“The Legacy of a ‘Living Library’: On the Reception of John Smith”

Chapter in Revisioning Cambridge Platonism, Douglas Hedley, Sarah Hutton, and David Leech, eds. The International Archives of the History of Ideas. Springer. 2019.

Pre-publication text available here.




“John Smith on the Immortality of the Soul”

Chapter in Plotinus’ Legacy: Studies in the Transformation of “Platonism” 
from Early Modernism to the Romantics, Stephen Gersh, ed. Cambridge
University Press. Under review.

Reason Turned into Sense: John Smith on Spiritual Sensation

Reason Turned into Sense: John Smith on Spiritual Sensation, Peeters, 2017.

ISBN: 978-90-429-3482-5

Studies in Philosophical Theology, 62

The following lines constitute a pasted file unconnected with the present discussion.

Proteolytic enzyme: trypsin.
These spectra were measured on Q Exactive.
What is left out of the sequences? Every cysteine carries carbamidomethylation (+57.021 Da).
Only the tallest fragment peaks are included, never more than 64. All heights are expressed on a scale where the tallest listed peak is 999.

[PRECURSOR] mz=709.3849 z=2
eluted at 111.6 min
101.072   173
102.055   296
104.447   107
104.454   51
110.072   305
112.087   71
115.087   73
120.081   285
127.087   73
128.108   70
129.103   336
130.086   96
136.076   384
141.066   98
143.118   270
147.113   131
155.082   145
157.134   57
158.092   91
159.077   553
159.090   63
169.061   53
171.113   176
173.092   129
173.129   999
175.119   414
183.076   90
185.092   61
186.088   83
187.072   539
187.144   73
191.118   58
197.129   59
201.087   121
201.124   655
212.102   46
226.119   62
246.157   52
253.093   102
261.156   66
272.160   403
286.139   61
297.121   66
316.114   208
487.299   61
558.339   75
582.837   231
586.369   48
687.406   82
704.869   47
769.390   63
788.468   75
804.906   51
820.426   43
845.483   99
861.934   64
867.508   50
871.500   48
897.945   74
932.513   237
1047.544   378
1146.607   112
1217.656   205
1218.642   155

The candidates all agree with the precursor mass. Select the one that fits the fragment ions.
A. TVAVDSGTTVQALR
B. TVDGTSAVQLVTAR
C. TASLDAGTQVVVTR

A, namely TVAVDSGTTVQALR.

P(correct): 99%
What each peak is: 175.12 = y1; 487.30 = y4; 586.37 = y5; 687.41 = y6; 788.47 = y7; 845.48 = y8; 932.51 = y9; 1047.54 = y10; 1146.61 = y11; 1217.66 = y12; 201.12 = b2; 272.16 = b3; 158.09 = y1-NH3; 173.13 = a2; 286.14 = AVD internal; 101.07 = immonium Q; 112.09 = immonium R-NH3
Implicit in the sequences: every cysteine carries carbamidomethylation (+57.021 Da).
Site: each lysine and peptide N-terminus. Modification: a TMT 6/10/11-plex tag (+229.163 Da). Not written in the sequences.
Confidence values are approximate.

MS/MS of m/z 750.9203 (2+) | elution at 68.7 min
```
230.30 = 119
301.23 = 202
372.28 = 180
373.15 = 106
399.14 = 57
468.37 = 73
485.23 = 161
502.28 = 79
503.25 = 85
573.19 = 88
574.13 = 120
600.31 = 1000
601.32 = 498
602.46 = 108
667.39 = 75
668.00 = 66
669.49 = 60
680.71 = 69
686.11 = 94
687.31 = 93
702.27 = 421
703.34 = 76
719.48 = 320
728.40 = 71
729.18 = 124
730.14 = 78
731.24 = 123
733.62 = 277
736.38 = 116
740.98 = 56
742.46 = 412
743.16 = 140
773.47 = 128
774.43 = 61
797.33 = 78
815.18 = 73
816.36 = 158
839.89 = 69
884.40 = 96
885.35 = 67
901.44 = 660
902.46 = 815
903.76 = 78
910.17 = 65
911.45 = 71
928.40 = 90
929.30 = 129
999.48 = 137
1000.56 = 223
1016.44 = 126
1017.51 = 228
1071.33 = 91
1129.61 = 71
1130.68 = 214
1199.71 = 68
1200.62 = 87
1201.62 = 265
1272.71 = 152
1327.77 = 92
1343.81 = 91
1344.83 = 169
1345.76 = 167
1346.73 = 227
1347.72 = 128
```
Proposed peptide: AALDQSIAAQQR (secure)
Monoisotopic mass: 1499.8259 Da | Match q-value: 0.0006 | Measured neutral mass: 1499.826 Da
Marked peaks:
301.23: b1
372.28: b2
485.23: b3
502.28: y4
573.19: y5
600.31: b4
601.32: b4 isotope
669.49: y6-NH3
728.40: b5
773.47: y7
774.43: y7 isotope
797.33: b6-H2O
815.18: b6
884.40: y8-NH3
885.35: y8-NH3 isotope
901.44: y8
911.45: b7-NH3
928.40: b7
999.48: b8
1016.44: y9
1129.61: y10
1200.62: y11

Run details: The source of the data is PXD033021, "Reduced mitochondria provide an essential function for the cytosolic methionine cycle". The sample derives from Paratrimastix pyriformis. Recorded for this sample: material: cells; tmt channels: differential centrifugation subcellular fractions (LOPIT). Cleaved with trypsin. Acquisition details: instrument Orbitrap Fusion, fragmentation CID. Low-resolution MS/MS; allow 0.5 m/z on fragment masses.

John Smith (1618-1652), long known for the elegance of his prose and the breadth of his erudition, has been underappreciated as a philosophical theologian. This book redresses this by showing how the spiritual senses became an essential tool for responding to early modern developments in philosophy, science, and religion for Smith. Through a close reading of the Select Discourses (1660) it is shown how Smith’s theories of theological knowledge, method, and prophecy as well as his prescriptive account of Christian piety rely on his spiritual aesthetics. Smith offers a coherent system with intellectual intuition informing natural theology and revelation supplemented by spiritual perception via the imagination too. The central uniting feature of Smith’s philosophical theology is thus ‘spiritual sensation’ broadly construed. The book closes with proposals for research on Smith’s influence on the accounts of the spiritual senses developed by significant later figures including Jonathan Edwards (1703-1758) and John Wesley (1703-1791).